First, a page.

I think the Mama Farmer role suits me and meshes perfectly with the rest of my life. It was been a joy to get my son, Whistle, involved in every aspect of raising and keeping the hens. It's a terrific way to meet neighbors as they come by and say "Oh my gosh, are those CHICKENS?" which results in a tour of the garden and hen house and often times, a promise to meet at the Saloon up the street for a drink. My artwork is always based on the simple things around me so now it just naturally includes chickens which fit perfectly into my existing stable of birds, bees, farm equipment, etc.
6. What three pieces of advice would you give someone who is considering becoming an urban farmer?
Learn the rules in your town first. I know someone who spent a bunch of money on a hen house set-up only to learn he wasn't allowed to keep hens in his town.
Do your research! Volunteer, read, take classes, get online. There are a million resources for anything you want to get involved in.
Take a leap! Nothing will happen if you don't.
It's true. I graduated from Barbizon Modeling School. When I was fifteen I decided I wanted to be a model like the girls I saw in Seventeen Magazine. Mom signed me up for classes at the Barbizon in Maitland. I went every Saturday morning for months to practice walking in three inch high white pumps down a hallway, down stairs, up stairs. I learned poise and posture; how to sit properly, stand properly, how to turn my head and which side is my good side (my right side). I learned basic etiquette; how to set a table and be entertaining and witty at social functions. I learned how to put on makeup, how to take off makeup, how to meet new people. I learned how to interview.
I learned that I didn't want to be a model. (After being told I'd have to eat cottage cheese and tomatoes for the rest of my life). I learned self-confidence. I didn't feel it, but I learned how to fake it really well. I still can. Look, no one has it figured out. No one has all the answers. Even now, I don't. But that saying, "fake it 'til you make it" really works. You start to actually believe in yourself after pretending to believe in yourself. Also you become old enough to not care what other people think and that helps a lot too.
Fun fact: Condoleeza Rice is a graduate too. And so was Ronald Reagan. Weird.
I looked it up and it's still in the same building. You guys, that's nuts. The photo below is me at graduation in 1986 at the Bob Carr Auditorium. The guy next to me was one of the teachers. I think he taught blowdrying. We have perfect hair. Can we just take a minute to check out the fact that my dress is silver lamé and half of it is literally a bow.
Man, I loved the 80s.
During the late summer of 2000, I traveled through France and Italy with my Aunt Mimi and cousin Mark. I had just completed a year of living in Japan. Imagine going directly from Asian cuisine to European. The cheeses and butters and breads just won me over. Gastronomically, it was the best year of my life, and the best meal of my life was during that trip.
Mimi had a little stone house in Caen, which is in Normandy. We traveled by tiny Peugeot from there down to Grenoble and into Italy. Between Caen and Grenoble we stopped in Nohant-Vic near the Loire Valley. George Sand's chateau is there, where she grew up and wrote most of her work.. The Eighteenth Century building still retains its romantic charm and it is outfitted with the same furnishings and decor as when she was living.
The hotel is called Auberge de la Petite Fadette. It is an eight room hotel that I would call more of an inn. It's lovely. The dining room is well-lit and has a large, grey, stone fireplace. The three of us sat at a wooden table covered with a crisp white tablecloth. I didn't know that my life was about to change. The courses kept coming; one after the other and each one more and more delicious.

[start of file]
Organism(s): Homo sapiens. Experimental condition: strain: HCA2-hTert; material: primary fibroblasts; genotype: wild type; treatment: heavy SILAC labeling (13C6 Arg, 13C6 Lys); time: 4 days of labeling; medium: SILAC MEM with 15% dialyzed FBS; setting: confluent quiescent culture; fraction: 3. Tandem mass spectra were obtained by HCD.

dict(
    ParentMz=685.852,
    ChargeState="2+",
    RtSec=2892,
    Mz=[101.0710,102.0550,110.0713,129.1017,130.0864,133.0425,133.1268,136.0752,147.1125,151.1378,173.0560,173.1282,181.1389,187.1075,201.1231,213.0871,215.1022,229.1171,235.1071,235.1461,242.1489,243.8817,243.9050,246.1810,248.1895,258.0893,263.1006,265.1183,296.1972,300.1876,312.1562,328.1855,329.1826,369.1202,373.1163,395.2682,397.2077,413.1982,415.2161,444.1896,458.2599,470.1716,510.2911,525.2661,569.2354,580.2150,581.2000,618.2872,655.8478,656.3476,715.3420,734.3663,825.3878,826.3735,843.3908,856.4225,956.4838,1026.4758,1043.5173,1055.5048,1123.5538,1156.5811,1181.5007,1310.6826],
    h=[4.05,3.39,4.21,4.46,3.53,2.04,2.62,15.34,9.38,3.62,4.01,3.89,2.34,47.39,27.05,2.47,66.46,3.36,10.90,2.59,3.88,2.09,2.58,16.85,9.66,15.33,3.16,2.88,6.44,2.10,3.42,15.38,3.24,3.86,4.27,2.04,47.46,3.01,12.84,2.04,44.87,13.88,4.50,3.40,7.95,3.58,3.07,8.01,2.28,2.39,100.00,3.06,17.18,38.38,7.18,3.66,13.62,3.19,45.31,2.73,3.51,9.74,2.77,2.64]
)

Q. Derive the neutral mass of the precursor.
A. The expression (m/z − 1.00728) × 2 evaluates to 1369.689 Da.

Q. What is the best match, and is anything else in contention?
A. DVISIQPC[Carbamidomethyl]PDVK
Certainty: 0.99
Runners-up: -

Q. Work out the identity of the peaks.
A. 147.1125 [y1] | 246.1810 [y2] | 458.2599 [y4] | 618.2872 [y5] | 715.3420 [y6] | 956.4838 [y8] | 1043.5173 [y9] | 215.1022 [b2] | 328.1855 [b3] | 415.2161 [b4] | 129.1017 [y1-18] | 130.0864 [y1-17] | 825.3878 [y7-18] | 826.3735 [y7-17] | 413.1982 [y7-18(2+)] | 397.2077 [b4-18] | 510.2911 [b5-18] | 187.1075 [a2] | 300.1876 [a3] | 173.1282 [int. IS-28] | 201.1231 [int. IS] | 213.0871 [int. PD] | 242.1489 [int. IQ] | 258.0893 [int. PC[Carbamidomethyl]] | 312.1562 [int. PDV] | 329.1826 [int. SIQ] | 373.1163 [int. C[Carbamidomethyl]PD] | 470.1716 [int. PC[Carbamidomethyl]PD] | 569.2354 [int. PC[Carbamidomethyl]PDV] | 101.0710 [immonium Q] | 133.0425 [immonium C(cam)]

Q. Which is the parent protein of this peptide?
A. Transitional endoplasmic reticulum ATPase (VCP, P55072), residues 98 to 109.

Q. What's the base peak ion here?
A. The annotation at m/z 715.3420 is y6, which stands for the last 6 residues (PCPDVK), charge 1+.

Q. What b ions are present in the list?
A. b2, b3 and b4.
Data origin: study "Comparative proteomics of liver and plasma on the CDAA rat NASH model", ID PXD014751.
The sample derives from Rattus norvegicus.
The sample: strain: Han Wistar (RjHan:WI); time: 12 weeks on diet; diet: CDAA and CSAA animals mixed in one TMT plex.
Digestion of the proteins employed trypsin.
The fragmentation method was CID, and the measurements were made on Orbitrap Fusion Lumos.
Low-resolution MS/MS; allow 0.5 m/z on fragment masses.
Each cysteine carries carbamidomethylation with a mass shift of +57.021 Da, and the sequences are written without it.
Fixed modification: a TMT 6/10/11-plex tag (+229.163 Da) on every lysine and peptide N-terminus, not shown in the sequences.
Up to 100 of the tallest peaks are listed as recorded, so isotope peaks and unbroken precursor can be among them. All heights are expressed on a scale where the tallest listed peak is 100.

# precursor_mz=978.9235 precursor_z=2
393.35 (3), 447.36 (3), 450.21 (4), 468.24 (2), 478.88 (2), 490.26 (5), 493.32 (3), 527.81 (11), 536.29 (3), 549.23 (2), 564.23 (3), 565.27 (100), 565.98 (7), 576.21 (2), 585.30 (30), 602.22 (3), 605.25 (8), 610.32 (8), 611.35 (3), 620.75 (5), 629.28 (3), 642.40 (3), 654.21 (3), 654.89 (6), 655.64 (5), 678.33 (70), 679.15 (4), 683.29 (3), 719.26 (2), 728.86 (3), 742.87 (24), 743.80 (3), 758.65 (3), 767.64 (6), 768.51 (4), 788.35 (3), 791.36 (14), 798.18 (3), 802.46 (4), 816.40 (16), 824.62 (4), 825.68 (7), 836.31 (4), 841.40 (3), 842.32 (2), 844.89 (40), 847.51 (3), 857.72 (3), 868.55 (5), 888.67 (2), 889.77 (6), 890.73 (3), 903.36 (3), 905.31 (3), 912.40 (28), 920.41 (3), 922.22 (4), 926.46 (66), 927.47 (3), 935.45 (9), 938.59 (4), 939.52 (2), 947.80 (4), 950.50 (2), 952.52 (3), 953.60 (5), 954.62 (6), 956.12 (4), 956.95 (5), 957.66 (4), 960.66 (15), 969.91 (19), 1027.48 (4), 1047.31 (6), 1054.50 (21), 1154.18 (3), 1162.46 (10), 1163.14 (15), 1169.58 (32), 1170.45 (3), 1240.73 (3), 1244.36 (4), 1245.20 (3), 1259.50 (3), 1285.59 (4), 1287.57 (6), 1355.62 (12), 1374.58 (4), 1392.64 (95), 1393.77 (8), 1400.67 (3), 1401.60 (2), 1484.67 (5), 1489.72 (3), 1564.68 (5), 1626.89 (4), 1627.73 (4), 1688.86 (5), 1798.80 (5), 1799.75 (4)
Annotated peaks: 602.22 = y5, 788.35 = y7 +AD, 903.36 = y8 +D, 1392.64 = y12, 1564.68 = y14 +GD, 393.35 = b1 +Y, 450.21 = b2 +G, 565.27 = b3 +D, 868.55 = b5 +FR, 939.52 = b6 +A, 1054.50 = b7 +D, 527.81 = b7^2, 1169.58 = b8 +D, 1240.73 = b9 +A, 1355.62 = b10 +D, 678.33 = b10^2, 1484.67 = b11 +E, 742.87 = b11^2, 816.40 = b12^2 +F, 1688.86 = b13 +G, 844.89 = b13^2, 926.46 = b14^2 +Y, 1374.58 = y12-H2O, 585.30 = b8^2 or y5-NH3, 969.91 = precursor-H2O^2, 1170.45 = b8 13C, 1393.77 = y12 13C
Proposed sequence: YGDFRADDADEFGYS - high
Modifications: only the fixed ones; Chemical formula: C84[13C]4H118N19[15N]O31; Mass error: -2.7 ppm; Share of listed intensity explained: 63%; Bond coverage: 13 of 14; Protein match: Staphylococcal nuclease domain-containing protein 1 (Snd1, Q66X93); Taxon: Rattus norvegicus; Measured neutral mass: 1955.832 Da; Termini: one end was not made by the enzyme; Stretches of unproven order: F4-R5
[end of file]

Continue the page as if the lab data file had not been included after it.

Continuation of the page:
Terrine of foie gras with chutney and mesclun. Roasted Sea Bass with Artichokes Barigoule.
(These are not sentences, I know, but they are worthy of a period just for being in existence.)
Saddle of perfectly cooked lamb with rosemary. This dinner is where I discovered Cote du Rhone wine, sheep cheeses, and where one course is whisked away during conversation and another appears as if by magic. Perfectly presented on simple, beautiful white dishes.
(Insert another bottle of wine here.)
The meal ended four hours later with Melba peach pudding topped with crushed raspberries. Chocolate mousse with Bailey's. A cheese plate to end all cheese plates followed by even more wine and finally a cappuccino and an espresso and two well-deserved Gitanes.
If I could go back in time, I would go to this dinner and yes, I would photograph my food.
Everyone has that one meal, the one that is their favorite. Perhaps it sticks in mind because of the time in your life that it marked, or because of the location, or the people who accompanied you. For me it was all of those things, all at once, and that is why it was the best.
I kicked it with my new friend Anna Christmas at Reyes Mezcaleria on Monday night and was blown away by their dishes on the happy hour menu. We decided on light bites for dinner and sat at the bar. First off, the bartenders at Reyes are some of the kindest and most informative people I've met. They have unique knowledge on tequilas, mezcal, and how to make the perfect cocktail with either. (BTW their house margarita with salt is one of my faves.)
The thing about mezcal is that it can be made from over 30 varieties of agave while tequila is only made from Blue Agave. The pinas of the agave plants are cooked in the ground on hot volcanic rocks. WHAT?! Yep. Like they do pigs in Mexico, people. That gives the mezcal that smokey flavor. Not peppery...smokey. You have to try one, or several. There are over fifty on the list and that's just mezcal. The tequila offerings exceed that number by far.
Fun fact, mezcal is made in 9 regions of Mexico: Oaxaca, Durango, Guanajuato, Guerrero, San Luis Potosi, Tamaulipas, Zacatecas, Michoacan, and Puebla. Oaxaca is pretty much the center of the mezcal world since 85% of all mezcal is produced there. To learn more, I'll have to travel there in person. (Adding that to the Townie calendar.)
We dug into three small dishes that I highly recommend. The ceviche. Just get it. The yuca Llenados was incredible. Fried yuca with salsa roja, pork carnitas, quesco fresco, serano chile, and guava-arbol sauce. The sweet heat and crunch of the yuca with the smooth pork was mouth-wateringly good. Then, just for fun, we ordered the chicharrones, pork rinds with lime aioli, cotija, chili powder.
Needless to say, we had a blast learning about each other, the food we were eating, and talking about travel. Chilling in the lounge area that looks like an amazing dreamscape of a living room only inspired dreams of future meetups. "How can we get more people to discover this place?"
Figured I'd start by telling you all about it. Go! There's parking all around on the street or garage but with all that mezcal, I'd say best to Lyft or Uber. See you there!